between asphalt molecules are due to weak van der Waals forces, hydrogen bonds
and other forces. The weak inter-molecular interactions in asphalt may reduce the
configurational degree of freedom, at least to some extent, as the covalent cross-
links do, possibly contributing to an increase in Tg. One should not omit the fact that
the association energies between the most polar molecules are in the order of 5
kJ/mol (Merino-Garcia et al., 2004a), while single covalent bonds (cross-links in
polymers) are much stronger (approximately in the order of 180-450 kJ/mol
(Israelachvili, 1985)).
Glass Transition in Asphalt Binders 7

2.3.4. Crystallinity
Some asphalts may contain a certain amount of crystalline phase (Claudy et al.,
1992); therefore, the effect of crystallinity on Tg should be also considered. Tg of
amorphous phase may increase as well as decrease with the degree of crystallinity,
depending on the relative density of the crystalline and amorphous phases. In most
cases, the ordered crystalline phase possesses higher density; and, the molecular
chains of the amorphous phase are entrapped in the crystalline lattice. Their mobility
is reduced, and Tg is increased (Flocke, 1962, Bair, 1994). The effect of crystalline
phase on the glass transition of asphalts was found to be significant (Kriz et al.,
2007a).

2.3.5. Dilution
The solvent power and Tg of the oily phase in asphalt are important factors in the
overall Tg. In polymer science, the effect of diluents to lower or increase Tg is well
known. Dilution with a solvent that has a lower Tg than the original material
decreases Tg of the system. Essentially, solvent with a higher Tg than the original
material increases the resulting Tg (Plazek et al., 1991). Furthermore, there are
solutions in which the mobility of the solvent is increased by the presence of a
polymer whose undiluted Tg is higher than that of the solvent. Free volume theory
cannot explain these unpredictable effects, and the additional concept of inter-
molecular coupling was introduced (Santangelo et al., 1994).

2.3.6. Other Effects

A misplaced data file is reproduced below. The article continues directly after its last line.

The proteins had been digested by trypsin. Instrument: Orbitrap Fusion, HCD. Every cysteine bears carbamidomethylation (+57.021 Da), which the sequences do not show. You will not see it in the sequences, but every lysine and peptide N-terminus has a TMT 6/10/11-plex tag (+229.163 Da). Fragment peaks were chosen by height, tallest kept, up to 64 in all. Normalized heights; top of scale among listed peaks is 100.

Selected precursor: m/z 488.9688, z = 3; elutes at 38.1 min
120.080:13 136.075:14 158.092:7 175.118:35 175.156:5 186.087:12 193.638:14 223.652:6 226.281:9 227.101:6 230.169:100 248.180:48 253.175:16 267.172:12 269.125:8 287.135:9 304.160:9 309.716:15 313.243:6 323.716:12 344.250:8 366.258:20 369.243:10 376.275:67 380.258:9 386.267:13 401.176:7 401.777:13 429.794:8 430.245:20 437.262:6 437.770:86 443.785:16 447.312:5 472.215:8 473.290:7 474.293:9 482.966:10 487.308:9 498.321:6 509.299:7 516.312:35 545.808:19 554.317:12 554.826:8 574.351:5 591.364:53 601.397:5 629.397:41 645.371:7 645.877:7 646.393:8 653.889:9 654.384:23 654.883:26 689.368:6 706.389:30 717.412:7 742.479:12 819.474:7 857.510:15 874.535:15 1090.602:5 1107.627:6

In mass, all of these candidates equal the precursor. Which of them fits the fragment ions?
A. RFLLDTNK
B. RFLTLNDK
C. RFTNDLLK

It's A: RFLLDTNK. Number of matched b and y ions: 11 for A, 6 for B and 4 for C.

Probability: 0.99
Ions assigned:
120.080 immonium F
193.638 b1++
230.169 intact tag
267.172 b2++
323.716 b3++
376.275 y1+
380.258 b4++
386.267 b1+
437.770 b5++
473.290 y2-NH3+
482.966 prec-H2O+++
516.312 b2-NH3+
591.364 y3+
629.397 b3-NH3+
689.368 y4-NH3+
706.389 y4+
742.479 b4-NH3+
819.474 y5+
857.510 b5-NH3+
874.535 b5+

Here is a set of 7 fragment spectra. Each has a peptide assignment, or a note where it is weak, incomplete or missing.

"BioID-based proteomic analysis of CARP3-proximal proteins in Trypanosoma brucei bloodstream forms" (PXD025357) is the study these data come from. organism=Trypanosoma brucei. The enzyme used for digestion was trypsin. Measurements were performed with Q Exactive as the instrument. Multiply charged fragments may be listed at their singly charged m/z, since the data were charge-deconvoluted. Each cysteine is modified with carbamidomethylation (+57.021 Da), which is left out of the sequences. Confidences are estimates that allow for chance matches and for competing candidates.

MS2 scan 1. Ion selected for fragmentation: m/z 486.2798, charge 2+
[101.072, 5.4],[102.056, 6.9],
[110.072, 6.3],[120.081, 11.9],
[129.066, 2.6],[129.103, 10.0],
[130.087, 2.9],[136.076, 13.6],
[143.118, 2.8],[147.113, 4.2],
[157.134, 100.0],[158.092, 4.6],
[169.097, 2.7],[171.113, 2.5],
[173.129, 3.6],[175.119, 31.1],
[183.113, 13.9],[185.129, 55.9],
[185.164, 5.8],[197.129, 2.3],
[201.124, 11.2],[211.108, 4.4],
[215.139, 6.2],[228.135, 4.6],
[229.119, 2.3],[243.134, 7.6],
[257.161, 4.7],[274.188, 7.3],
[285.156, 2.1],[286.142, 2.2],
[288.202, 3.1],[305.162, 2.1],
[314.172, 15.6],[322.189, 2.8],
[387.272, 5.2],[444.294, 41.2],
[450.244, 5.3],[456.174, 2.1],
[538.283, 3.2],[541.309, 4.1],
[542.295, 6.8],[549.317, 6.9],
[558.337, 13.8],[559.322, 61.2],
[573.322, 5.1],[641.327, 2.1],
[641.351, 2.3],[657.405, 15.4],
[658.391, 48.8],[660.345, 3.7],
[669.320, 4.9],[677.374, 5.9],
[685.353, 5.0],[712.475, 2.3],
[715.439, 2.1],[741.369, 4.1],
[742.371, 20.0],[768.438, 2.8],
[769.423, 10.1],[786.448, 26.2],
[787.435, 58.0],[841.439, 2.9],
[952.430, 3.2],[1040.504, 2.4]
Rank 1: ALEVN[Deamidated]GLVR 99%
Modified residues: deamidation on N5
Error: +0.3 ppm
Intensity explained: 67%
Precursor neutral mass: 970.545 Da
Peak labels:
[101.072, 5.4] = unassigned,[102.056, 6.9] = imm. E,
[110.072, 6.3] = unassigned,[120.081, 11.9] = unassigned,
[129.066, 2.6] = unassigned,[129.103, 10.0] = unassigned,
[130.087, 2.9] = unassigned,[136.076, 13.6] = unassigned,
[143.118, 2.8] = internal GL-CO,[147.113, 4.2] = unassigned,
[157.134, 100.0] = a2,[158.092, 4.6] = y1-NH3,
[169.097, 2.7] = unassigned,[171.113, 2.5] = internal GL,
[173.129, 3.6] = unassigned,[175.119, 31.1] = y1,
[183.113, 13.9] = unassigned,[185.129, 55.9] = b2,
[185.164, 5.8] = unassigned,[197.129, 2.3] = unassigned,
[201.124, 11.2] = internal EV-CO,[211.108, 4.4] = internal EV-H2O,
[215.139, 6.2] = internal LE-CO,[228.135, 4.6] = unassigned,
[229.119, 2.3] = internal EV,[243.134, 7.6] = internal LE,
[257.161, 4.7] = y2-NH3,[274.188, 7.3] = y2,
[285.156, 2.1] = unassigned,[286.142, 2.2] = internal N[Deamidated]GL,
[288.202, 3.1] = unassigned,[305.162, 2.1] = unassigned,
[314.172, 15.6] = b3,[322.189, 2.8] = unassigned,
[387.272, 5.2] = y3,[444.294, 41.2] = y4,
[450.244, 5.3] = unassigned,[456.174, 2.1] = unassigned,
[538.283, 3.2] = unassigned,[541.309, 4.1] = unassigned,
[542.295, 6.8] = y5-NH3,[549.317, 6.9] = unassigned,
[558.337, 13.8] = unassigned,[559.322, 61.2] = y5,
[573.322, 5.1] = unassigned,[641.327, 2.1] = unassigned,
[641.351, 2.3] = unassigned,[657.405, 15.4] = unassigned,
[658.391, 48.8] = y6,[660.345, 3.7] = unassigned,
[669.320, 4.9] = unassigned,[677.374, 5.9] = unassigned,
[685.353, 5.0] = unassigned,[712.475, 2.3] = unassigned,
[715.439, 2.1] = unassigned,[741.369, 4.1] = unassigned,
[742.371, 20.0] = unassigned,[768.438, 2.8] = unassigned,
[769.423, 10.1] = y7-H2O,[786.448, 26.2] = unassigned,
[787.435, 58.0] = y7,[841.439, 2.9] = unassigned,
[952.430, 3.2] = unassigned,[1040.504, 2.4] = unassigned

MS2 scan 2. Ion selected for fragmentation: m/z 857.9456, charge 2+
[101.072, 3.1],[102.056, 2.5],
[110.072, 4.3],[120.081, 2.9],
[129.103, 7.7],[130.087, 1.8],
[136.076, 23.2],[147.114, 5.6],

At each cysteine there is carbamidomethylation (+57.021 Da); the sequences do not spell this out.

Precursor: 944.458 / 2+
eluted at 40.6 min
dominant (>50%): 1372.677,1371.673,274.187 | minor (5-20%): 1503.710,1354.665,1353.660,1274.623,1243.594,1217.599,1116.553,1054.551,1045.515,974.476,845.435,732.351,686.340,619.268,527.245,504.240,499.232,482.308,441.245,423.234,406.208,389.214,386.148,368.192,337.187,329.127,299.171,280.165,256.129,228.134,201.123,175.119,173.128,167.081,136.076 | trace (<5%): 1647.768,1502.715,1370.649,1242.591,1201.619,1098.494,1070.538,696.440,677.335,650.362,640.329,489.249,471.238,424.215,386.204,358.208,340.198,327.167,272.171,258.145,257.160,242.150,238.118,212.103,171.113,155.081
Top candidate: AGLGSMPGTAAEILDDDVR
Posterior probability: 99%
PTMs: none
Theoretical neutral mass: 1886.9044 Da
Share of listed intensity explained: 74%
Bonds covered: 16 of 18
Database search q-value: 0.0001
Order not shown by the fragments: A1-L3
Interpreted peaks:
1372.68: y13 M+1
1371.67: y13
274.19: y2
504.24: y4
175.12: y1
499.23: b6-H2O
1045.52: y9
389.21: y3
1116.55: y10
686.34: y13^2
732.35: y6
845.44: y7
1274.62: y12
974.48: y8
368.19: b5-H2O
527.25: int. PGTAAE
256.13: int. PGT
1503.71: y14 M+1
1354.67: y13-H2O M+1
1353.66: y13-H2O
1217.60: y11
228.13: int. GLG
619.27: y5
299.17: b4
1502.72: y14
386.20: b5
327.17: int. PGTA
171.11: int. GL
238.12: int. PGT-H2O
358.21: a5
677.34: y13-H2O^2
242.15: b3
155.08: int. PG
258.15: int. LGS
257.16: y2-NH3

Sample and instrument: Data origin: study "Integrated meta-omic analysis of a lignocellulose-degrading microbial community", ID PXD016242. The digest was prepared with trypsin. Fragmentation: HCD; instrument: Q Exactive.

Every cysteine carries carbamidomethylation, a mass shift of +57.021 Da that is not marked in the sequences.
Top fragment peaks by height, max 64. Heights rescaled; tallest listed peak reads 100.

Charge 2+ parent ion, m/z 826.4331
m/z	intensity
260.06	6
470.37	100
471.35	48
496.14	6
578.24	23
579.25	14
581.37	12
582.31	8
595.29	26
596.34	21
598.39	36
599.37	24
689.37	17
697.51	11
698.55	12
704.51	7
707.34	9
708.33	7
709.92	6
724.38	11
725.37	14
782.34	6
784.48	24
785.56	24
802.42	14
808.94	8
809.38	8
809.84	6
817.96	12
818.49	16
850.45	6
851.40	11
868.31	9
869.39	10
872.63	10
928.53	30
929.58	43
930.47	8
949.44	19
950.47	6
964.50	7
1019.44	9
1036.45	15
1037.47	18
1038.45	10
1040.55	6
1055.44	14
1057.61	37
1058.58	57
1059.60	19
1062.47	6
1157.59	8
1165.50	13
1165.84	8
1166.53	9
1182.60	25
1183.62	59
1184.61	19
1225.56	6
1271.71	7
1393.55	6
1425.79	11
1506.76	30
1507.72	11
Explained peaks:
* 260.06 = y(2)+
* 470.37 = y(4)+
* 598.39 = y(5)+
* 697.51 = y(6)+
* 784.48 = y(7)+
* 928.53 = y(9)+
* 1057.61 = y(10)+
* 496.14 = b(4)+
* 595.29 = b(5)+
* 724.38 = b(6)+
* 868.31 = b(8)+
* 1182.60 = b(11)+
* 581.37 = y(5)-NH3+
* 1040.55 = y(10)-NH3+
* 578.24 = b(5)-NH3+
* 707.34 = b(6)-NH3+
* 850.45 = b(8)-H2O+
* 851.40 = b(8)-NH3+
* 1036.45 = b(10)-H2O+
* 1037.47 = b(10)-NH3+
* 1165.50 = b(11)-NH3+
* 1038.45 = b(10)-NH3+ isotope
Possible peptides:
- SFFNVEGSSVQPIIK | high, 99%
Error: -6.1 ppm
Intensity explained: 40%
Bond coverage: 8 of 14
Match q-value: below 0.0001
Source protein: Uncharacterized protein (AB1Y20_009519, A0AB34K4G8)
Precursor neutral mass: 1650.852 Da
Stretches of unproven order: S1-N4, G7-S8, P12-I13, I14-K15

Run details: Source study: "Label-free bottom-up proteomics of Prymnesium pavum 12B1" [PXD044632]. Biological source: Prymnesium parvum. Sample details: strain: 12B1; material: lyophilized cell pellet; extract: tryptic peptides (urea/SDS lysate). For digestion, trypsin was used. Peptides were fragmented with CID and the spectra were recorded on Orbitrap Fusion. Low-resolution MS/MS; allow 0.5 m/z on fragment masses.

The effect of pressure on Tg is typically in the order of an increase by 20°C per
100 MPa of pressure (Ngai, 2004). Since the pressure applied on pavement by traffic
is in the order of several hundreds of kPa or a few Mpa, the increase of Tg due to
pressure would be in the order of several tenths °C.
It has also been shown that, for thin films of polystyrene and other polymers on
aggregate (silicone wafers), Tg of a particular polymer is strongly dependent on the
film thickness (Fryer et al., 2000). However, this effect was observable for film
thicknesses of 50 nm and thinner. Since the average binder film thickness in asphalt
mix is in the order of μm (Frolov et al., 1983), the effect of the film thickness on Tg
is probably negligible.

3. Experiment and Methods

3.1. Instruments

A TA Instruments Q100 differential scanning calorimeter (DSC), equipped with


the modulated temperature setup and liquid nitrogen cooling system, was used in
8 Road Materials and Pavements Design. Volume X – No X/2007

this study. Ultra pure helium (99.999 percent) was used to purge the experimental
cell. The rate was 50 mL/min. Standard hermetic aluminum pans were used for all
experiments. The sample mass was in the range of 7-10 mg. Sample pans were
sealed under nitrogen. The thermal history of the sample, if not stated otherwise,
was deleted prior the experiment. The procedure was as follows. The sample was
heated up to 150°C and underwent isotherm for 15 minutes. The sample was then
quenched to −100°C at a rate of 10°C/minute. The MDSC setup was developed and
evaluated in our other papers (Kriz et al., 2007b, Kriz et al., 2007c). The modulation
amplitude was 2°C; the modulation period, 60 seconds; and, the linear heating rate,
2°C/minute. The typical range was from −100 to 100 or 150°C. The glass transition
temperature was assigned to a temperature where the reversible heat capacity
reached half of the overall change.

Table 1. Basic properties of asphalt binders used in this study

Asphalt A Asphalt B AAC-11 AAV1


Ural Alaska
Crude oil source Cold Lake Red-water
Russia North Slope
Performance Grade (PG) PG 58-282 PG 52-282 PG 58-16 PG 52-22

Penetration 25°C [dmm] 1623 1863 133 121

Tg (MDSC) [°C] −25.82 −18.90 −23.59 −20.78

Wax (% wt) 0.704 4.624 5.06 3.13

1
data obtained from the SHRP Materials Reference Library (Jones, 1993), except for
the Tg determination.
2
AASHTO (American Association of State Highway and Transportation Officials)
MP320 (Asphalt Institute, 1994).
2,3
data acquired from Bituminous Materials Chair at the University of Calgary.
4
UOP (Universal Oil Products) 46-85 method (UOP Inc., 1985).

A Rheometric Scientific strain-controlled rheometer (ARES) was used for the


dynamic mechanical analysis. The linear viscoelastic (LVE) region was determined
as a linear region in the G ′ , G ′′ versus testing strain (Figure not presented). The
dynamic frequency sweeps were run (0.1 to 100 rad/s) at a constant temperature and
a constant strain within the LVE region.
A TA Instruments Q500 thermogravimetric analyzer (TGA) was used. About 40
mg of binder was placed on standard platinum pan prior to the experiment. Each
sample was first melted, and small droplets were prepared. These droplets were
Glass Transition in Asphalt Binders 9